Trump pushes back against rising Syria criticism: Should be ‘no surprise’ … ‘time for others to finally fight’

(Video screenshot)

A day after President Donald Trump announced that he intends to withdraw U.S. troops from Syria, he took to Twitter to push back against rising criticism from those concerned that America is abdicating its moral duty to essentially serve as the world’s police.

“Getting out of Syria was no surprise,” he tweeted Thursday morning. “I’ve been campaigning on it for years, and six months ago, when I very publicly wanted to do it, I agreed to stay longer.”

Though Trump’s presidency started with a bang when, only months in office, he ordered the bombing of a Syrian airfield after dictator Bashar Assad allegedly used chemical weapons on his own citizens, for the most part the president has been seeking to reduce — not increase — U.S. involvement.

Just last spring he withdrew funding for aid programs in northwestern Syria. Around the same time he ordered the military to begin prepping for a potential withdrawal.

“Russia, Iran, Syria & others are the local enemy of ISIS. We were doing there work. Time to come home & rebuild. #MAGA,” the president’s tweets Thursday continued.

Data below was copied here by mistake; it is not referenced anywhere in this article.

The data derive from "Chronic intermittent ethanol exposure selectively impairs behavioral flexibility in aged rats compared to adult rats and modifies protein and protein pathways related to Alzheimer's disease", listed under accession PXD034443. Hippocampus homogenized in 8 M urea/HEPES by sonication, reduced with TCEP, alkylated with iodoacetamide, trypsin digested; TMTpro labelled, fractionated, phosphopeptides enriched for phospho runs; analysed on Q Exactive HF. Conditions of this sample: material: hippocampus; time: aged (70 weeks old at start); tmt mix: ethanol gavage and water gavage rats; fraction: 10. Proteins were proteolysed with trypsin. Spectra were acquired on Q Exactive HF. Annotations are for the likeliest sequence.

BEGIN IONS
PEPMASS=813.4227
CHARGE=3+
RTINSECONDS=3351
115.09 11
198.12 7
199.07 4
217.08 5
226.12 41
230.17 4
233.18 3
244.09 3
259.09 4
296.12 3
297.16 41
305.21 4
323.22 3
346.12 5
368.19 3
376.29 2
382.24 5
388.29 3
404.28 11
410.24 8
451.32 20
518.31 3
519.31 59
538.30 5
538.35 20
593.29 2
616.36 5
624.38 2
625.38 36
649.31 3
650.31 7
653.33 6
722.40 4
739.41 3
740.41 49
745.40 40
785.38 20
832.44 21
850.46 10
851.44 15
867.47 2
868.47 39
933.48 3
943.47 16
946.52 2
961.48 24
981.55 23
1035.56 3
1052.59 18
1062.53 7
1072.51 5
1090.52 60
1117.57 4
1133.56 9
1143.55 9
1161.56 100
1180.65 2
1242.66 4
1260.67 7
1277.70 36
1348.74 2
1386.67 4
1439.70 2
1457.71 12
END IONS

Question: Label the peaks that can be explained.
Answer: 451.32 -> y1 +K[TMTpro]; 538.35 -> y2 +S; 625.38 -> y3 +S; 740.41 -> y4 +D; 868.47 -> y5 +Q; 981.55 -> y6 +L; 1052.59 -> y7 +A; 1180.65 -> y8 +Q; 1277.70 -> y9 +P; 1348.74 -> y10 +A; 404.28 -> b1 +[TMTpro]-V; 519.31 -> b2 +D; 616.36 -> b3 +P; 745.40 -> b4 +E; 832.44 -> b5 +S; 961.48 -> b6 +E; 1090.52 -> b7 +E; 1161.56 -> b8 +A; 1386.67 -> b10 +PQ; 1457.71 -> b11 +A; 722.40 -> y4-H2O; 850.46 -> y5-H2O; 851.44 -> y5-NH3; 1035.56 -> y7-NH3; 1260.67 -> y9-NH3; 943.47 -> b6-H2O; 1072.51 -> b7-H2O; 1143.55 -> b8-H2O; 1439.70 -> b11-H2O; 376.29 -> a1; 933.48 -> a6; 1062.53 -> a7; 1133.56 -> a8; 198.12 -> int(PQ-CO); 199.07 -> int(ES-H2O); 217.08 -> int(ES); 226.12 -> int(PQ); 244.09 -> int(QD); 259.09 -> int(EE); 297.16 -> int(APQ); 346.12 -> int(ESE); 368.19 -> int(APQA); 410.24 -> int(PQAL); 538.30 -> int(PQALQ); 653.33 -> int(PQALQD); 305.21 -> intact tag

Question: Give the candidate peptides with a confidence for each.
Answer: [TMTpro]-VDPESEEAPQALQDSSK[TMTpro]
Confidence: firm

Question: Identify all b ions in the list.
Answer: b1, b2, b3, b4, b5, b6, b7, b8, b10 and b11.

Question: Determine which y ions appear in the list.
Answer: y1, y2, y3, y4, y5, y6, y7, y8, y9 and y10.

He was right to note that ISIS is indeed the enemy of Russia, Iran and Syria. But some of Trump’s critics have noted that the U.S. is likewise the enemy of Russia and Syria.

Their specific concern is that America’s withdrawal from Syria will allow the United States’ enemies to gain a stronger foothold in the beleaguered territory.

“The withdrawal of American presence from Syria also bolsters two other adversaries to the United States, Iran and Russia,” a bipartisan coalition of lawmakers warned. “As you are aware, both Iran and Russia have used the Syrian conflict as a stage to magnify their influence in the region.”

According to Trump and those who support his decision, this is irrelevant. Opponents of America’s Syria policy have long argued that the U.S. needs to prioritize its own interests instead of interfering in parts of the world where it’s not really welcome or wanted.


Among the critics is Kentucky Sen. Rand Paul, who was one of a select few legislators who criticized the president after he launched the bombing of Syria last year.

“While we all condemn the atrocities in Syria, the United States was not attacked. The President needs congressional authorization for military action as required by the Constitution, and I call on him to come to Congress for a proper debate. Our prior interventions in this region have done nothing to make us safer, and Syria will be no different,” he argued at the time.

He, of course, is pleased by the president’s latest decision:

So are quite a few social media users.


The latter Twitter user was correct: Obama-administration-led efforts to intervene in Syria did unintentionally wind up putting U.S. weapons in the hands of terrorists.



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